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An encounter with radiance suggests astonishing energy at work, known or unknown, at times, often tinged with a pinkish glow. In that split second, the psyche shimmers, stretches beyond the familiar, and gapes in wonder—Even longs for permanence. We’ve been touched and we know it. With its diminishment, its dark mantle plunges us into darkness. The void aches. We shiver and continue waiting for what we know not.

Many equate such experiences with the revelation of God, the dynamic firing of His creation from its beginning as recorded in the bible. Seventeen times, the word radiance is used for God: His felt presence experienced in the Old and New Testaments’ accounts of the Jerusalem Temple and the Temple in the book of Revelation. 

Another reference to the word radiance appears in the book of Baruch, this time, superimposed upon the Mosaic Law from which Israel had strayed: the source of their holiness. Preferring idolatry to observance of the law, Babylonians had destroyed their Temple and enslaved them in 582 BCE. 

Turn back…in her radiance, make your way to the light. (4:12)

The imperative is just as critical as then—which ever spiritual path embraced, in or outside of religion or scripture study: Humility and service of God, self, and others keep us moving toward the light. Within the light, expect experiences of radiance. In silence and lowliness of heart, they do come until embraced by Eternal Light.

In conversation with the hospice nurse, I heard myself speak the words, Dark Lover, an image of death that emerged from my unconscious, later enlarged within Isaiah’s revelation: I form the light and create the darkness (45:7) Until now, I’d not seen this comparison—both Dark Lover and its counterpart, Lightsome Lover, glimpse the same reality, intimately involved in on-going creation, both its ascendancy and decline.

Like others, I’ve experienced my share of trials that began with a difficult breech birth. Trauma from fractures and food sensitivities that developed into chronic illnesses diminished my participation in life, but in retrospect, I did manage, with Dark Lover’s guidance, though not recognized as such.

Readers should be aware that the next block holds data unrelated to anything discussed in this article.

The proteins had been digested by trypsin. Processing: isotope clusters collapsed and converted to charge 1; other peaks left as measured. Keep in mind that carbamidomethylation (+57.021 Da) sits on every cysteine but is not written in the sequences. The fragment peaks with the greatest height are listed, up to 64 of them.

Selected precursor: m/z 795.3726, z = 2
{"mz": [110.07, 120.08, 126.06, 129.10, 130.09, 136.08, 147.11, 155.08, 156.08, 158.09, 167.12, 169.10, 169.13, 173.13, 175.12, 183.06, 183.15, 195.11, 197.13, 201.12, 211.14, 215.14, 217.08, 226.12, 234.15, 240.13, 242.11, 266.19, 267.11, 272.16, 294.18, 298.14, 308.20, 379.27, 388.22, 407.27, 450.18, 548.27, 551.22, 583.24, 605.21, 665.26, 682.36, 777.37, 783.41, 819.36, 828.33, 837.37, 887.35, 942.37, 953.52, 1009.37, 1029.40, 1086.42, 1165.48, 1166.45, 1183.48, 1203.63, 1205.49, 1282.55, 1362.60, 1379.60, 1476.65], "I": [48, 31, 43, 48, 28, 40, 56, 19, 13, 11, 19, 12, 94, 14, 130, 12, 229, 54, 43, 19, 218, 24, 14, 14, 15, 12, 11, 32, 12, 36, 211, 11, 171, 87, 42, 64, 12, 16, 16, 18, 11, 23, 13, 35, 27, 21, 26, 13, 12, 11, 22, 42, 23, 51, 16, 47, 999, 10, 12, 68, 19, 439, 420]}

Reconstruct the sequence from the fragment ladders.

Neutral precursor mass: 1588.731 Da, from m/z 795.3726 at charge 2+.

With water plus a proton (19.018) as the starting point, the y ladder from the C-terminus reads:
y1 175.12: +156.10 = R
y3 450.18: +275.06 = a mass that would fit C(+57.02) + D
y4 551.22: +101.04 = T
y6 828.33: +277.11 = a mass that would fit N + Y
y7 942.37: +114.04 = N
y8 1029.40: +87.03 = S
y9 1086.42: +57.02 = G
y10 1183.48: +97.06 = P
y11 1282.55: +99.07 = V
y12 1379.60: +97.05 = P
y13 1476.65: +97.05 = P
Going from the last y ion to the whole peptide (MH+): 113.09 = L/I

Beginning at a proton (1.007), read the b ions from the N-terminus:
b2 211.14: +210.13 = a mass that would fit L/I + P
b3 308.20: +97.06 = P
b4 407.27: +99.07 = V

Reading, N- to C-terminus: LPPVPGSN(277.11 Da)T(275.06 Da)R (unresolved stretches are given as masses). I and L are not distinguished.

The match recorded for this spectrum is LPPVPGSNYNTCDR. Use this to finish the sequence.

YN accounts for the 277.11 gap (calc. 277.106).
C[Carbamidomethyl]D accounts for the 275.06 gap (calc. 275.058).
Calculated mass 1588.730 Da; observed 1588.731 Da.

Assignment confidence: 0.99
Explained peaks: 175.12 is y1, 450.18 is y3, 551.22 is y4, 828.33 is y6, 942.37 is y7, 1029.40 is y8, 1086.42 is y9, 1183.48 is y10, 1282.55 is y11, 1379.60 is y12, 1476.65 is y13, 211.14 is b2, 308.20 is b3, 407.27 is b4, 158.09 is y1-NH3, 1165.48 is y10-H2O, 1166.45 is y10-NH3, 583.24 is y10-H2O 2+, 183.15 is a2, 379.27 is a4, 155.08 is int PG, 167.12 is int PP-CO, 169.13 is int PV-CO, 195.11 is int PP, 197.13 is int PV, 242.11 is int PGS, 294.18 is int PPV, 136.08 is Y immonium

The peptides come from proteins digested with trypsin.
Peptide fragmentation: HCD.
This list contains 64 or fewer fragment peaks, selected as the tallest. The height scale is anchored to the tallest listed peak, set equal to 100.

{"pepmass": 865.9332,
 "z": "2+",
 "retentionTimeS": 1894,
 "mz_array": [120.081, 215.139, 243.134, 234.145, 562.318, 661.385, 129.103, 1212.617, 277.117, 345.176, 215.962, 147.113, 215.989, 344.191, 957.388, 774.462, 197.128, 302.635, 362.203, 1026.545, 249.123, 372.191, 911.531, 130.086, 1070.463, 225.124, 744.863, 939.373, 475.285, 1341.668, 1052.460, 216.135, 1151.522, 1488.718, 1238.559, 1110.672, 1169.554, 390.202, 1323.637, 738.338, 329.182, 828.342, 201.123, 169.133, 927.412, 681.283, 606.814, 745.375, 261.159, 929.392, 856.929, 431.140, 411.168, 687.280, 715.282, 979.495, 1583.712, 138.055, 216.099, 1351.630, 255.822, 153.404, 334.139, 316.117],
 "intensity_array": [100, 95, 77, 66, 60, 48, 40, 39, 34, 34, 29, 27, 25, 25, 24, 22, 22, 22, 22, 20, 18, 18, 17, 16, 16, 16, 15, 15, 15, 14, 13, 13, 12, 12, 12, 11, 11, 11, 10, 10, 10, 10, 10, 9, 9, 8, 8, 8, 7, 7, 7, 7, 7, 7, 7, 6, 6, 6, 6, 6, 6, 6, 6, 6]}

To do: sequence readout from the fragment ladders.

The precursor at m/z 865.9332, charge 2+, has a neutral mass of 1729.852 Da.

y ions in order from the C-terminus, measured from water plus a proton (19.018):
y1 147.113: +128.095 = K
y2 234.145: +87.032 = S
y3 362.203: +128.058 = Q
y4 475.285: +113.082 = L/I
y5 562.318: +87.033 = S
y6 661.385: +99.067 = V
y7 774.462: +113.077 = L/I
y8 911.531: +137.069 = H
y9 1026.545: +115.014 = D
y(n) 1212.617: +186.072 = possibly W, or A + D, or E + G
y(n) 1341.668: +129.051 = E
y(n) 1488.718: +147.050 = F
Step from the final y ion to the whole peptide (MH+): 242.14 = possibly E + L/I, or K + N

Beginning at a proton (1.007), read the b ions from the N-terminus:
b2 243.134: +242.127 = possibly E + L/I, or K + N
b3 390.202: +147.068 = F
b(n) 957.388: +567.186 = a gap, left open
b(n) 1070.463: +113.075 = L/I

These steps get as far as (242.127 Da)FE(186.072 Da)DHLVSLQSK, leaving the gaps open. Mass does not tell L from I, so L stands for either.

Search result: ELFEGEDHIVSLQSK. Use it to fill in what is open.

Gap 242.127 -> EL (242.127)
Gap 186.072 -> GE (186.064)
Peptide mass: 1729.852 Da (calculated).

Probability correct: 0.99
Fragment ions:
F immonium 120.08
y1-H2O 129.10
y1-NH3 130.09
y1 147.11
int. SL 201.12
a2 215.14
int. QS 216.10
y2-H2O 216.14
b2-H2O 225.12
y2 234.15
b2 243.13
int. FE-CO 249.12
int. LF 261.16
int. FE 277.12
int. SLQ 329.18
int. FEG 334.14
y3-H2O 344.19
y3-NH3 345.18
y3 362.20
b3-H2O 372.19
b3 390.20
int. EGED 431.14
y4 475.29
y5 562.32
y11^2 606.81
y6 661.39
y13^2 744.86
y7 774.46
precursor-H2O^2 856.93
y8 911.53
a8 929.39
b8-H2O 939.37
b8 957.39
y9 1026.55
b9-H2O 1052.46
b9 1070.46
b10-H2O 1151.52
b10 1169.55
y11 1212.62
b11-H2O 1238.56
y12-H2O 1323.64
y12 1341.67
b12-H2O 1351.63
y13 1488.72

His care and protection have seen me through caustic bone pain, the monotony of learning to walk seven times, significant falls, the dullness of exhaustion. Even more has he been present in prayer—teaching me: Your will, not mine, be done.

With this trenchant insight, I’ve a new lens through which to view my present circumstances. Despite the increase of symptoms, I’m prompted to let them go, and to deepen my surrender to Dark Lover’s care flooding my aged body and battered spirit, ever in the process of depth healing.

This is working out, twenty-four hours at a time.

Imprecise or overuse of words enervates meaning and jettisons them to dry-bone heaps. In my perception, one such bloodletting happened to the word spirit, heard resounding through entertainment venues, pep clubs, airlines, even enmeshed with the word love: Its demise, related to evil’s persuasive manipulation that de-humanizes and frustrates psycho-social growth—all fostered by social media and corrupt leaders.

Even more drastic is the evisceration of the Holy Spirit from the Triune presence that stirs the history of creation, depicted in the Old and New Testaments, and the evolution of humankind recorded in history.

Yet, today some Christians, with full hearts, will observe Pentecost, the gift of the Holy Spirit, as narrated in the Acts of the Apostles: Seven weeks from Jesus’s passion, death, and resurrection, His disciples received this gift in tongues of fire, observable in glossolalia and universal language.

A parallel to this outpouring is found in Exodus, the Feast of Pentecost or Weeks that recounts the Israelites’ offering the first-fruits of their harvest to God, seven weeks after their arrival in the Promised Land and then, receiving the blessing.

Both stories focus upon the unobtrusive influence of the Holy Spirit, evidenced by humility and willingness to serve.

Yet, half-emptied churches scar what used to be enthusiastic milieus for worship. One pastor noted: the lack of deep listening and the failure to believe in the Holy Spirit underlay this malaise. No matter—the Fire-Power is still operating and inspiring the likes of me as I move through each twenty-four hours with other believers.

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